With the restrictive circuit breaker measures, it’s been far too long since members of the public have been allowed to step into a theatre. But this November, Singapore Repertory Theatre is set to be among the first to begin public performances once again, with their production of Tuesdays with Morrie, their first performance in the KC Arts Centre in seven months.
Based off Mitch Albom’s bestselling memoir of the same name, the show is led by director Samantha Scott-Blackhall, and follows Mitch (Benjamin Chow) as he meets up with former college professor Morrie (Remesh Panicker), who is battling Lou Gehrig’s Disease (ALS). What initially begins as a one-off visit turns into a weekly pilgrimage, as Morrie educates him once again, only this time, it’s with the all-important lesson he never got to teach in school – how to live life.
In many ways, Tuesdays with Morrie feels like the perfect show to ease audiences back into the theatre. Throughout the show, the shadow of death never looms too far away, with Morrie in his final years. Yet, Morrie remains strangely upbeat, optimistic and raring to make the most of the little time he has left. Paralleling the uncertainty plaguing the world thanks to the pandemic, Tuesdays with Morrie then leaves us with a reminder that life, COVID-19 or not, is unpredictable, and certainly far too short to put on the blinkers and maintain a narrow-minded view of success and happiness.
In speaking to stars Benjamin Chow and Remesh Panicker, we discuss the implications and impact of being one of the first live shows to open since theatres closed, perhaps heralding the start of something next to normal, and paving the way for more shows to open. “It’s been a long year for everyone, and it feels like we’ve lost a year. I’ve lost about 3 shows, and I ended up having to work alternative jobs beyond acting and video work,” says Benjamin. “I’m so grateful to have the chance to finally come back to the rehearsal space, and feel that it’s a real privilege to be one of the first few people performing onstage again, not just as an actor, but for this opportunity to finally welcome audiences back again.”
“I’m really excited about doing this show actually, as the last thing I performed in was actually 4 years ago,” says Remesh, who we last saw in SRT’s production of Yasmina Reza’s Art at National Gallery Singapore. “It’s very nice to get things going again, and there’s plenty of excitement and a little anxiety because we’re still in the midst of this pandemic. But how long can we carry on being afraid for? I’m very grateful that people are coming, even if it’s just 50 people per show. Best of all, we’re rehearsing in real life, and I can feel the presence of Ben next to me, and the rest of the crew.”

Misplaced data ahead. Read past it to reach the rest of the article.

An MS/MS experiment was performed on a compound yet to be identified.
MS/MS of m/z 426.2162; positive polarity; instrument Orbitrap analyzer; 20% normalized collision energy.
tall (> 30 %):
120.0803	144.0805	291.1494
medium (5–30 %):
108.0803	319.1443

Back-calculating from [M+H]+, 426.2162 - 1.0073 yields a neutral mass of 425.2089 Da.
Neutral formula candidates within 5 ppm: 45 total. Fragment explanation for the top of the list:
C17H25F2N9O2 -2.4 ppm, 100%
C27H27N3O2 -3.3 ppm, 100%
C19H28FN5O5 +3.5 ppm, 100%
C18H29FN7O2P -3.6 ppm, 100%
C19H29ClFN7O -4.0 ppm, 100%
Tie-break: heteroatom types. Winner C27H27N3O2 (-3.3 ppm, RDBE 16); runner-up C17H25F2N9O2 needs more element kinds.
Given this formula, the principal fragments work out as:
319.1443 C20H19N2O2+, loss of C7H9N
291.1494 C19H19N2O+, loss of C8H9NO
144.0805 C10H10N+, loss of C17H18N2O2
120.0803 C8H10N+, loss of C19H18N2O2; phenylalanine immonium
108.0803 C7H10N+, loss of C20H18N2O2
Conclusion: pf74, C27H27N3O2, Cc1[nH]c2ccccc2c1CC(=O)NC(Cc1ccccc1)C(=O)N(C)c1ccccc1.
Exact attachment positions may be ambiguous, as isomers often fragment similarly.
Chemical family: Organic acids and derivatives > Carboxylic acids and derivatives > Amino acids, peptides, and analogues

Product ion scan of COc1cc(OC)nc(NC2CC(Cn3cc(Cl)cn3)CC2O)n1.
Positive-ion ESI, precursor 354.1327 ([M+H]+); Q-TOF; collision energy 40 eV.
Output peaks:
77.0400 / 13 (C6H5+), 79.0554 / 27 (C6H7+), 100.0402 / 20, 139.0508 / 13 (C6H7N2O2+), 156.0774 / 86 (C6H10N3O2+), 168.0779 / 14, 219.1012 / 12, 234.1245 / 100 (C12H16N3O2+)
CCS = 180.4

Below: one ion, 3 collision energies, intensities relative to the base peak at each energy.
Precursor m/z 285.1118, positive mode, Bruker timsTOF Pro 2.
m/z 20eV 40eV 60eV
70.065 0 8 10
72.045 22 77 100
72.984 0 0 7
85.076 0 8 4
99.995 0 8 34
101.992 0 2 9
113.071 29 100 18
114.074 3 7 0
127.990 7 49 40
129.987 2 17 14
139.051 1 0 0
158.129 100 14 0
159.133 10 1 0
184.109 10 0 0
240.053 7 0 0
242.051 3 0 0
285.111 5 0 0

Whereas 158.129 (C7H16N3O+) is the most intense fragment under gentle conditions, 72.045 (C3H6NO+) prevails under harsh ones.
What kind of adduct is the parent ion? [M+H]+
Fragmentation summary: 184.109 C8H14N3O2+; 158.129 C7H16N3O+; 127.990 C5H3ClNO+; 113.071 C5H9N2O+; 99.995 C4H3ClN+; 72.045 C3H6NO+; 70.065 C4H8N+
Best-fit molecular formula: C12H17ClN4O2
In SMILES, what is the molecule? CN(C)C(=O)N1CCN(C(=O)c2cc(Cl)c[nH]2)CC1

Considering how well-known the book is, neither Remesh nor Ben feel the pressure to cater to audiences, only that they tell the story as sincerely as possible in their performance. “I first read Tuesdays with Morrie maybe 20 years ago, and I was moved by how Morrie was able to find the joy of life and the ‘right’ way to live, to appreciate things and be so forgiving,” says Remesh. “As a play, it’s very text-heavy, and the actors need to be able to handle both the accent and the language well. Our main concern is really to perform as truthfully as possible, and bring across the play’s important message about taking the right attitude towards life.”
Both actors also commend Samantha Scott-Blackhall’s directorial style, with how cooperative she is and how much space there is to explore and play, before she sharpens and tweaks it to its final staging. “Samantha is a fab director, and always gives us intelligent options to play with,” says Remesh. “If you suggest something, and she likes it, she’ll suggest using it, and it’s a very collaborative process. She’s always very open to trying things, before editing it to make sense.”
“To Sam’s credit, we noticed how there were so many theatrical devices in the script you could describe as dated or gimmicky, but Sam knew exactly which ones to keep and which ones were still relevant for our time, to make sure it didn’t distract from the core of the play,” adds Ben.